Ex-fugitive in $100 million New Jersey deli case leaves Thailand for U.S. court hearing

Ex-fugitive in $100 million New Jersey deli case leaves Thailand for U.S. court hearing

A former fugitive charged with stock manipulation in the bizarre case of a money-losing New Jersey deli once valued at $100 million was flying in custody from Thailand late Tuesday, en route to a planned court appearance in the United States, his lawyer said.

The defendant, fallen Hong Kong businessman Peter Coker Jr., is expected to appear in U.S. District Court in Newark, N.J., as early as Wednesday afternoon, or as late as Thursday, the attorney John Azzarello told CNBC.

Coker Jr., 54, was arrested in the resort area of Phuket, Thailand, in mid-January. He was apprehended more than three months after the well-publicized arrests in North Carolina of his two co-defendants: his father Peter Coker Sr., and James Patten.

Since his arrest by Thai authorities, Coker Jr. had been held in a Bangkok jail and was awaiting transport to the U.S., having waived extradition.

Azzarello said that Coker Jr.’s legal team “is still in discussions with” the U.S. Attorney’s Office in New Jersey on a possible bail package. He would not comment on whether prosecutors were opposed to a judge releasing Coker Jr. on bond.

A spokesman for the prosecutors’ office did not immediately respond to a request for comment.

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The 80-year-old Coker Sr. and the 64-year-old Patten were freed on $100,000 bond each after their arrests in September for the alleged scheme, which spanned eight years.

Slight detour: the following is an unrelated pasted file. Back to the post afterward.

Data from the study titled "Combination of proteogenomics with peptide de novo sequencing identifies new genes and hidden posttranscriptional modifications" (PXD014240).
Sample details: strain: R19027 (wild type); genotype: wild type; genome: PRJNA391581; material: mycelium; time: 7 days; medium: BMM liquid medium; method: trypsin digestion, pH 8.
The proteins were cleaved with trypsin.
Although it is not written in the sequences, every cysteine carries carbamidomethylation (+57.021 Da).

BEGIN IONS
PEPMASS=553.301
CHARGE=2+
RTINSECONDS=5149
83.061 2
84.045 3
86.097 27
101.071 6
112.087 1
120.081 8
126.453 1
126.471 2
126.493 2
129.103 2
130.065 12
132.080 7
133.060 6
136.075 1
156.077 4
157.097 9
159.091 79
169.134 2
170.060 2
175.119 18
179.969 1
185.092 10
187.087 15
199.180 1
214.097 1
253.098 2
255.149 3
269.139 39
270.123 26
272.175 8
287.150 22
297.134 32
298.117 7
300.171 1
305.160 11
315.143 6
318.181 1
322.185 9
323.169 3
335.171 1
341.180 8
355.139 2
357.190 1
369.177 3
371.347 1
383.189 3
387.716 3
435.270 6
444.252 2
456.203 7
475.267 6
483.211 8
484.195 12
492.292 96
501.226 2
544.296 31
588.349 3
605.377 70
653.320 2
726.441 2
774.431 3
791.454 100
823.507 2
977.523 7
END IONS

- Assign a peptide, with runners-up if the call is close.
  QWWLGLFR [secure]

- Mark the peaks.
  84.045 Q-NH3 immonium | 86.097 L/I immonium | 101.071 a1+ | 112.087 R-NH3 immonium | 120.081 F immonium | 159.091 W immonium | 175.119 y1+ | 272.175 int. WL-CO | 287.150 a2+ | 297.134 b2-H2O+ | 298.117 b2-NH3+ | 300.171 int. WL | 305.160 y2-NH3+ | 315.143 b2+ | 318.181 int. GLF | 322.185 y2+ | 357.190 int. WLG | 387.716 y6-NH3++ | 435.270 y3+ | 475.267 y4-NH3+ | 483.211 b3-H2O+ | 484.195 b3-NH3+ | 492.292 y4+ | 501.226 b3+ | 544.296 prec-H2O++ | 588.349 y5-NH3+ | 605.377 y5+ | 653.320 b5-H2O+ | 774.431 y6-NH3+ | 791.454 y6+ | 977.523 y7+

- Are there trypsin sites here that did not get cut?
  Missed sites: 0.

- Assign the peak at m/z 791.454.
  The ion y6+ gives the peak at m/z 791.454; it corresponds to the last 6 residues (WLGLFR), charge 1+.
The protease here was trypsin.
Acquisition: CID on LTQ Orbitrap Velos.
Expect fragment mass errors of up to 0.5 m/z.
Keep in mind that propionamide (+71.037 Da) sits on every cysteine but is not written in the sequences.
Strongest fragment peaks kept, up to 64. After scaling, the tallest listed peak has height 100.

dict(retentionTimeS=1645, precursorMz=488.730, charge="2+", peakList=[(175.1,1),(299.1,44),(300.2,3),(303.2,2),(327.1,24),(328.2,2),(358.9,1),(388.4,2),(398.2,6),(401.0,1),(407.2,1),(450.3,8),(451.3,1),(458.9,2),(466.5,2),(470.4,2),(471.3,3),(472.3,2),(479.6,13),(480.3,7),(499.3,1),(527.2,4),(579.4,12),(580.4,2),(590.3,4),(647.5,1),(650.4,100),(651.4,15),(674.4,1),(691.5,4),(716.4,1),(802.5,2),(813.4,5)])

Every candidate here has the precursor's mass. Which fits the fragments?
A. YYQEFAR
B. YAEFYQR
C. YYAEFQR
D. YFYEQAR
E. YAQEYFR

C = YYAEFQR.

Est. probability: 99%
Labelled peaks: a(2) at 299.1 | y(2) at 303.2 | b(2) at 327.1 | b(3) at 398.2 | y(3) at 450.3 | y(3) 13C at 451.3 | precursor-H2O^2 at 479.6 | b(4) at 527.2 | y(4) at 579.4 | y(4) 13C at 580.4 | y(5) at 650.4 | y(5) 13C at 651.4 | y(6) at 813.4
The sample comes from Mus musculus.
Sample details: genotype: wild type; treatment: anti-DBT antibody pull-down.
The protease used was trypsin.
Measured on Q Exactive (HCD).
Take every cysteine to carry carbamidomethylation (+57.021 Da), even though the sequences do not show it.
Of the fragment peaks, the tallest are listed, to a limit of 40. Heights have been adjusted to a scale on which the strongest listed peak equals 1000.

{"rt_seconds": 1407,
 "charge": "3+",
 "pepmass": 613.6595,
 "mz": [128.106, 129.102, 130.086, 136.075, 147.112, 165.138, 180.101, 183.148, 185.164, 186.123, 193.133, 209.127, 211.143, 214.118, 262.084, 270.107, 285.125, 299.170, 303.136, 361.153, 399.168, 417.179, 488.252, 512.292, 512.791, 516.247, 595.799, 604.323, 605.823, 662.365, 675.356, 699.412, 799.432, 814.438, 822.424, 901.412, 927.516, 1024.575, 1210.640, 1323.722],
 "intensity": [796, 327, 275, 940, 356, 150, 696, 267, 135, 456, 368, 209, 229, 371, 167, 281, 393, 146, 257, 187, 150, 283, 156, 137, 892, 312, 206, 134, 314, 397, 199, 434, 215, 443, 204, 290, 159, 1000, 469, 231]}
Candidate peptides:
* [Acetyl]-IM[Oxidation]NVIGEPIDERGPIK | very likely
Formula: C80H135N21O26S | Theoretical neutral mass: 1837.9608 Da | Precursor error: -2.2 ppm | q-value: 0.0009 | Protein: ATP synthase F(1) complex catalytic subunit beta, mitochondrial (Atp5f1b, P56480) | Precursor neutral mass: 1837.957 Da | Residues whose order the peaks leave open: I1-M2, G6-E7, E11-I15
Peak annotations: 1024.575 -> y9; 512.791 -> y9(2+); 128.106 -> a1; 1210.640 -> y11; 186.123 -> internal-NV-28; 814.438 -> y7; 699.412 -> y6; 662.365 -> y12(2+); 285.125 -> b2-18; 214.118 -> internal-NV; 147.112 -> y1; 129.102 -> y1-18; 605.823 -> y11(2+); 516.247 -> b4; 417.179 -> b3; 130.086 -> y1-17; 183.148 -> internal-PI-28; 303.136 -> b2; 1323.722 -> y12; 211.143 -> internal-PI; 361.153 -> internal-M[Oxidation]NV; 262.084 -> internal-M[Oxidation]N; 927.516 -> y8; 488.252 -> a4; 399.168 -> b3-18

All three defendants are charged in a 12-count indictment in Camden, N.J., federal court, that alleges they committed financial crimes related to two publicly traded companies.

One of those companies, Hometown International, owned only a modest, now-shuttered deli in Paulsboro, New Jersey. The other firm, E-Waste, was a shell company that had no assets.

Prosecutors accuse the trio of a scheme to artificially inflate the value of stock shares of both companies to sky-high levels in an effort to make them attractive takeover candidates for private firms hoping to take advantage of their stock market tickers.

“These tactics artificially inflated the price of Hometown International and E-Waste’s stock by giving the false impression that there was a genuine market interest in the stock,” prosecutors said in a news release last fall. “Their scheme had the ultimate impact of artificially inflating Hometown International’s stock by approximately 939 percent and E-Waste’s stock by approximately 19,900 percent.”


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